Although sports and energy drinks are not anew introduction, the market for them has grown over recent years. This growth hassomewhat preceded any changes in legislation to regulate these products. As is often thecase with new trends, the legislation of foods marketed as being high in energy orintended for sportsmen lags behind the successful marketing of these products. There are,however, moves within the major countries to recognise the arrival of these products onthe market and ensure that they are safe for consumption without misleading the consumeras to their benefits and properties. In some countries, this manifests itself through theregulation of the claims that often accompany these products.

The Codex Alimentarius Commission, the foodstandards arm of the World Health Organization (WHO) and the United Nations Food andAgriculture Organization (FAO), is one organisation that has recognised the need toregulate sports and energy drinks. The Commission, charged with the task of implementingthe joint FAO/WHO food standards programme, noted that such products are now widelyavailable and sold with a variety of claims attached. The Codex Committee on foodlabelling, a subgroup of the Commission, has decided that such claims, if not suitablycontrolled, may be confusing to the consumer. So, at this time, the primary concern is notthe product composition – although other Committees will deal this with in due course -but the claims made in association with the product.

The proposed recommendations, currentlyunder consideration by the food labelling Committee, would establish definitions forsports drinks, including isotonic and hypertonic sports drinks, based on their osmolality.An energy drink would be defined according to its energy value, where claims for ‘energy’,’high energy’ and ‘source of energy’ would be regulated. The recommendations also intendto define the product known as a ‘smart drink’ as a drink that contains added vitamins andminerals, but which also contains various other permitted ingredients, such asglucoronolactone. Owing to feedback from the Codex members on this proposal, therecommendations are to be redrafted and circulated again for further consideration.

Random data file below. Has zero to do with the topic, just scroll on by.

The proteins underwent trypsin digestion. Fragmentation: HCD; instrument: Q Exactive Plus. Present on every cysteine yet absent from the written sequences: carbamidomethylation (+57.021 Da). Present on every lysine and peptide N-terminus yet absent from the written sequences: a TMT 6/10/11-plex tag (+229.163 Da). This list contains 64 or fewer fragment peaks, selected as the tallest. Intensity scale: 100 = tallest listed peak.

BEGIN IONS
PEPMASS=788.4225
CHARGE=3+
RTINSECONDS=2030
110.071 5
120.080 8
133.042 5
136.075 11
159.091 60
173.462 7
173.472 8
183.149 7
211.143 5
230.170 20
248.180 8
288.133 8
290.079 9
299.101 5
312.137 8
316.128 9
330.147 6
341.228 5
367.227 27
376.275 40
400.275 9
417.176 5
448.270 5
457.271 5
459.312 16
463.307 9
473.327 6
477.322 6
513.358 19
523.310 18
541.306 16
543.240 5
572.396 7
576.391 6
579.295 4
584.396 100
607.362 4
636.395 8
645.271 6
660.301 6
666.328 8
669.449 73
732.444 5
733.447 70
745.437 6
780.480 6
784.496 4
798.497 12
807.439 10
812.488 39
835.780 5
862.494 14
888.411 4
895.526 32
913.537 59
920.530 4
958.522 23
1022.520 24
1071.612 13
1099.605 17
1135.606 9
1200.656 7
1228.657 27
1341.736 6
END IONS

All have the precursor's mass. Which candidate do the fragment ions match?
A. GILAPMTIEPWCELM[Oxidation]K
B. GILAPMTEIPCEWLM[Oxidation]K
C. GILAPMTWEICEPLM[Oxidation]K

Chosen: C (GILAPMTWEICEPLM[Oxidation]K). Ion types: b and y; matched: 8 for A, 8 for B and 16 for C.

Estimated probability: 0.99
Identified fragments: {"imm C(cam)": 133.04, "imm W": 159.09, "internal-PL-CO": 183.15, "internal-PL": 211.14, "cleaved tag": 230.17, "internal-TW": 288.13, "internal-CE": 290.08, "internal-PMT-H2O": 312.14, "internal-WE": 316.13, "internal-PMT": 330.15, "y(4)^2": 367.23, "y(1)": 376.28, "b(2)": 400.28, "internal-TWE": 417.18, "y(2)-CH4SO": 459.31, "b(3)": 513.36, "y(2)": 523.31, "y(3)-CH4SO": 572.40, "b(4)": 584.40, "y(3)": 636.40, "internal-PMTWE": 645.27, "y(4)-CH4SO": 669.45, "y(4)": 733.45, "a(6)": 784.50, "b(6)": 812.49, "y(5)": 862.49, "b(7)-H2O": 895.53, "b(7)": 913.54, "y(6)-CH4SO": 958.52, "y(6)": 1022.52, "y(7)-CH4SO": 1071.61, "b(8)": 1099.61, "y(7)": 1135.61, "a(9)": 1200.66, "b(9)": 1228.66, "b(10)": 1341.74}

At European Community (EC) level,legislation on sports and energy drinks is no further advanced than at Codex level. Atthis level, the primary concern is not the use of claims relating to such products, asthis is covered by national legislation laid down in the European Union (EU) MemberStates, but the safety of various components in such products.

In an Opinion, issued in January of thisyear, the Scientific Committee on Food, an advisory body to the Commission, discussed thepotential risks to health from the use of certain substances used in energy drinks. Therecent market growth in Europe of energy drinks is reflected in the Committee’s relianceon estimated quantities of consumption. Based on these estimates, the Committee concludedthat the overall caffeine intake by adults contributed by energy drinks is not a cause forconcern, but that problems may arise due to intake by children. For taurine andglucoronolactone, two substances that appear naturally in the diet but at levels lowerthan those added to energy drinks, the safety of these substances at levels added toenergy drinks could not be established, and further studies should be carried out.